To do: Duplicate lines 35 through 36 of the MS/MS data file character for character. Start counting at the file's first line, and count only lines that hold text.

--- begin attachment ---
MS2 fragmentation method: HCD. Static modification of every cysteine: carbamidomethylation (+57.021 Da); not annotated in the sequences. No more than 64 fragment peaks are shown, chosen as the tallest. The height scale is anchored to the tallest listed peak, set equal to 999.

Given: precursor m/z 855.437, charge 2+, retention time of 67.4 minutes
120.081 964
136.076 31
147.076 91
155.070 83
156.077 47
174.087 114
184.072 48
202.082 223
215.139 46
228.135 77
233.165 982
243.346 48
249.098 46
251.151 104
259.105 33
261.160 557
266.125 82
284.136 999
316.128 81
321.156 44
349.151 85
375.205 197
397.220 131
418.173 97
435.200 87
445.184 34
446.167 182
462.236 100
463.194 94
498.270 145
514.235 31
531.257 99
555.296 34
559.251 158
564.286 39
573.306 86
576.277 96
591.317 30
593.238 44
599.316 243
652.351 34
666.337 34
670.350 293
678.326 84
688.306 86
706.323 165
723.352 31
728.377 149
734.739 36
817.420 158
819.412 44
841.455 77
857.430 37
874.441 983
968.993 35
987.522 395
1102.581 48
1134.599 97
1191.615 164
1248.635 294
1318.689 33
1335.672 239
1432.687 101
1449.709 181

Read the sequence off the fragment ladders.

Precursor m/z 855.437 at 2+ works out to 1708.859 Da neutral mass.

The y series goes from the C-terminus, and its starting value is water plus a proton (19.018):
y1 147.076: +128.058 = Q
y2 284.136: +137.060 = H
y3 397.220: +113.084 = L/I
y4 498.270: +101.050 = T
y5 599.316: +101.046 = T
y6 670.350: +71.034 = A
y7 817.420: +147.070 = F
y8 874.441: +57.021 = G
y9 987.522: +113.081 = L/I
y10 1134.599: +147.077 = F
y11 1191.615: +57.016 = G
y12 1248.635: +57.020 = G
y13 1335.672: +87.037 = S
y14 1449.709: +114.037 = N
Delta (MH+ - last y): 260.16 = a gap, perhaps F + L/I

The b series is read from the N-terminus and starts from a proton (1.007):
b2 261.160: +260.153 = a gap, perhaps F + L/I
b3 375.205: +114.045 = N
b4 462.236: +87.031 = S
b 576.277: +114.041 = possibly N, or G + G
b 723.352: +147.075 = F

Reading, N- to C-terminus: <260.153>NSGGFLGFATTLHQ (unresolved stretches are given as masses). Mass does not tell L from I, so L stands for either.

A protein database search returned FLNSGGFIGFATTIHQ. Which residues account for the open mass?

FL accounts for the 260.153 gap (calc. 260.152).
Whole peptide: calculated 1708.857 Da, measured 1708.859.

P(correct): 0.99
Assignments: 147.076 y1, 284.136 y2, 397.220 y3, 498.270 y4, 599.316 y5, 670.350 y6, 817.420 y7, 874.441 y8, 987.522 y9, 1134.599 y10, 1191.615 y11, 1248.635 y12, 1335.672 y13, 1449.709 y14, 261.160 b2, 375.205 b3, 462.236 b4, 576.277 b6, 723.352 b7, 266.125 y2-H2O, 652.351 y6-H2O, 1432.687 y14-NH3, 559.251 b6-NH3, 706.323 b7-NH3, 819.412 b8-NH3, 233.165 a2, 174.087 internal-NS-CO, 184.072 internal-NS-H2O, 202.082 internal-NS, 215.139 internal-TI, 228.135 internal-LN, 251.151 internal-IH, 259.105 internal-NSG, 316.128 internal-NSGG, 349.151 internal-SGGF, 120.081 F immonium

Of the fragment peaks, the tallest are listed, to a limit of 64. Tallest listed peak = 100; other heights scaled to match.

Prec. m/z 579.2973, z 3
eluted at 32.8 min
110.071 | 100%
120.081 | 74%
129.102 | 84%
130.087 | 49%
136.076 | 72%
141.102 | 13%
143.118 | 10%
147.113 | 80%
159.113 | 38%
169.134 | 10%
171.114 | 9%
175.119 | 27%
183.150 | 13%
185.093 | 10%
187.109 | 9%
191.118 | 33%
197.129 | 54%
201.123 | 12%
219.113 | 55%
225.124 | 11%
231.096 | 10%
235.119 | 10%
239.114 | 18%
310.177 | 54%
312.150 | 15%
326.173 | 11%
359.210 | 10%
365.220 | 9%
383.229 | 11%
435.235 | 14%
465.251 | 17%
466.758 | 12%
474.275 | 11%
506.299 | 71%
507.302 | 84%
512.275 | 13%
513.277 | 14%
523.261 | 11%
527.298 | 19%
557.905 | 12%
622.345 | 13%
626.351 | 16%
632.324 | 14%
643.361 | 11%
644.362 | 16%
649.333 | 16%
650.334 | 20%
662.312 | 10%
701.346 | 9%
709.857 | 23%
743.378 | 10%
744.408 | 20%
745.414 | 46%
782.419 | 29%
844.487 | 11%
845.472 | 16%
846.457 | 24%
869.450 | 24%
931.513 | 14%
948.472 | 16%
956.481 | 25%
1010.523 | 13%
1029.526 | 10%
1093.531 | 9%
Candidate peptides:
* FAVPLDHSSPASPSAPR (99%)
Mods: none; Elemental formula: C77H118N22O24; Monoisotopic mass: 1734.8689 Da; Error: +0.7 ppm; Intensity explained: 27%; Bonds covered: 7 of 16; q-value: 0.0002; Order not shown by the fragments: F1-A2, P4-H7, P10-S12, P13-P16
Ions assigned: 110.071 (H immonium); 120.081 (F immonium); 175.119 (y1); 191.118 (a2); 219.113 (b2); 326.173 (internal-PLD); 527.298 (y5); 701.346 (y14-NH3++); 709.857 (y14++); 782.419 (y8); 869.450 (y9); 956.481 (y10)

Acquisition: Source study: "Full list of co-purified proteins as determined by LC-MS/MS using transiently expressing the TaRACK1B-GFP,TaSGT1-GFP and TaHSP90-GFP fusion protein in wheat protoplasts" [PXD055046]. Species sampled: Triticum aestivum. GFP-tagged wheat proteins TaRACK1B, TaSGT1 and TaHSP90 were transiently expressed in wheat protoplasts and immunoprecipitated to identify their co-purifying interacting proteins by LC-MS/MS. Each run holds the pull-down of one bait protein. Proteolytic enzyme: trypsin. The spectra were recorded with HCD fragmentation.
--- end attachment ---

555.296 34
559.251 158